Events 101: 5 Questions to answer to know if you can survive as an events implementor:

More and more clients are into the “new media”.  Most are placing budgets on digital and activation.  Mostly both. Why is that?  Consumers now, want to experience the brands and not just see or hear them on traditional media. (Print, TV and Radio).

I’ve been in the events business for about 7 years already and majority of the young people I know have expressed their desire to venture in my chosen field of specialization.  The big question I pose to them is, are you up to it?

Here are 5 questions the answer will  somehow tell you that you can leave your day job and go full time into events management:

1.  Are you details oriented?


No matter how small a detail can be, it can usually spell the success or the failure of your planned event.  Many people I know make the mistake of not having a check list and making sure that all items agreed upon are accounted for.  What common items would that be?  It can be the trasportation allotment, food for your crew, the flowers for the center piece or as menial as the pins and duct tapes.  No detail should be overlooked.

2.  Are you a people person?

Silly question you might think.  But it is important that you at least have good raport with the people you will need to work with.  It helps get more of the task done.

3.  Are you patient and good with numbers.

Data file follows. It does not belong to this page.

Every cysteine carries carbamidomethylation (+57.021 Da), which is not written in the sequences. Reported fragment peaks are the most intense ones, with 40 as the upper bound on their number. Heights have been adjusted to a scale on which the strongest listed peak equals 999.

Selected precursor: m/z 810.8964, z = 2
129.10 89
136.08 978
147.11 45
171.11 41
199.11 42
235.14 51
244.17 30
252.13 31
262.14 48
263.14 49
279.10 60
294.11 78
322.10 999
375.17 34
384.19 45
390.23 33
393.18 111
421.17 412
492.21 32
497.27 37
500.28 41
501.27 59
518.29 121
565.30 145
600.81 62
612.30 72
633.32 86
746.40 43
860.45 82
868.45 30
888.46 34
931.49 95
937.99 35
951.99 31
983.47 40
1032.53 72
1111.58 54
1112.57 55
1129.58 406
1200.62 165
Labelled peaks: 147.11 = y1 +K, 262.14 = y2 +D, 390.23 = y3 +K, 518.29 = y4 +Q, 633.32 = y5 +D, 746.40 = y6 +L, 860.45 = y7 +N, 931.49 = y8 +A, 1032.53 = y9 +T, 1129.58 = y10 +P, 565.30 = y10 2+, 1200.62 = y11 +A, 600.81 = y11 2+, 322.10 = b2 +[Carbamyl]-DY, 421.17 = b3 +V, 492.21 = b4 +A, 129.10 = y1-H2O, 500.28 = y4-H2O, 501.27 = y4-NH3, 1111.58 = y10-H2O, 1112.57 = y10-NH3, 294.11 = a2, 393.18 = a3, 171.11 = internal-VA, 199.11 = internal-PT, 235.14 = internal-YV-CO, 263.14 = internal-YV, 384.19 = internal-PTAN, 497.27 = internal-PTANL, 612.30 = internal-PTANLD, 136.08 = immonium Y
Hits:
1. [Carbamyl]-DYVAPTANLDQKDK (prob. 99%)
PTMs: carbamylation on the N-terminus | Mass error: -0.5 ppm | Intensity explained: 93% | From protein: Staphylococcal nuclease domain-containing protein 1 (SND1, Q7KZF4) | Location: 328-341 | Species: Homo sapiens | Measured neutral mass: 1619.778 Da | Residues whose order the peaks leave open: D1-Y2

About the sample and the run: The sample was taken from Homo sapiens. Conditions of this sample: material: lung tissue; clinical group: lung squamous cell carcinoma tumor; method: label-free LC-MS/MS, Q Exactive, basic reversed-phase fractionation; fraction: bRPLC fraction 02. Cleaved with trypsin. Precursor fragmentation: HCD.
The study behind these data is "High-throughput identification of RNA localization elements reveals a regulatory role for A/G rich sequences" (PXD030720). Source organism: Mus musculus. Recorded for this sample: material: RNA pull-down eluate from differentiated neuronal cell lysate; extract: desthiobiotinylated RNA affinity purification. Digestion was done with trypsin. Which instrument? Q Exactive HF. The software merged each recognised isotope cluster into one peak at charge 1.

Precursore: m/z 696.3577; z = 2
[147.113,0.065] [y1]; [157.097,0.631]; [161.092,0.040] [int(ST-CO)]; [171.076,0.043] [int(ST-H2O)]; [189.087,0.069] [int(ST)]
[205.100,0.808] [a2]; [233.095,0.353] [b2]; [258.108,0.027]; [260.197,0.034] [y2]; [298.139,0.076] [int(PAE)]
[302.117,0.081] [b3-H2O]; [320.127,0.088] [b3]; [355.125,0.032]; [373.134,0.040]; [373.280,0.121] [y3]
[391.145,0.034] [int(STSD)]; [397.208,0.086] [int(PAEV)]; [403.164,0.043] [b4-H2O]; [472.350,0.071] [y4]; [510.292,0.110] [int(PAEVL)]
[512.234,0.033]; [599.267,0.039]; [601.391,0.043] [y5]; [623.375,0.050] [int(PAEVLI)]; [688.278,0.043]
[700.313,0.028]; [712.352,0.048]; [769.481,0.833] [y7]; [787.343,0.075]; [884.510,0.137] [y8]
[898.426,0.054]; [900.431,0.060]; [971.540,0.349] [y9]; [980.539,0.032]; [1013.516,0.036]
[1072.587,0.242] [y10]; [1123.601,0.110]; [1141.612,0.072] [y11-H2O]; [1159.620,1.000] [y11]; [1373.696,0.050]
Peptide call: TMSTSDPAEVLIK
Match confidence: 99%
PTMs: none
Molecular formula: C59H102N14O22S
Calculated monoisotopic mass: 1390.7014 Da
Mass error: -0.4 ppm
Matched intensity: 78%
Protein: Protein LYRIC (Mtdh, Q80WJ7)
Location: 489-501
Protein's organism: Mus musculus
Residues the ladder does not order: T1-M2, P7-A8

You need not be a math genius, but at least know the basics.  Excel sheets will be your best friend.  Knowing how to do formulas and lists will facilitate and expedite your work.  Plus less risk of going over your budgets.


4.  Are you prepared for overtimes and sleepless nights and even days?

The two most dreaded words, Ingress and Egress.  Most events will require your time.  It takes a lot of time to prepare for an event, whether it be a small event or a large scale event.  A good led time to follow is about 1 1/2 months preparation.


5.  Can you handle the pressure?

Events management can be one of the most pressure laden job.  You act as the conduit for your clients and your supplier.  You should be able to handle problems as they come.  Event being “live” has the biggest risk for mistakes, so one must be a good trouble shooter.  He or she must be knowledgeable in all aspects ( video, music, entertainment, budget etc.) this is to ensure client and guests ‘ satisfaction.

So before you venture to events management, make sure you ask the questions above.

Photo source:


~ by mistybelardo-mcpadden on January 23, 2009.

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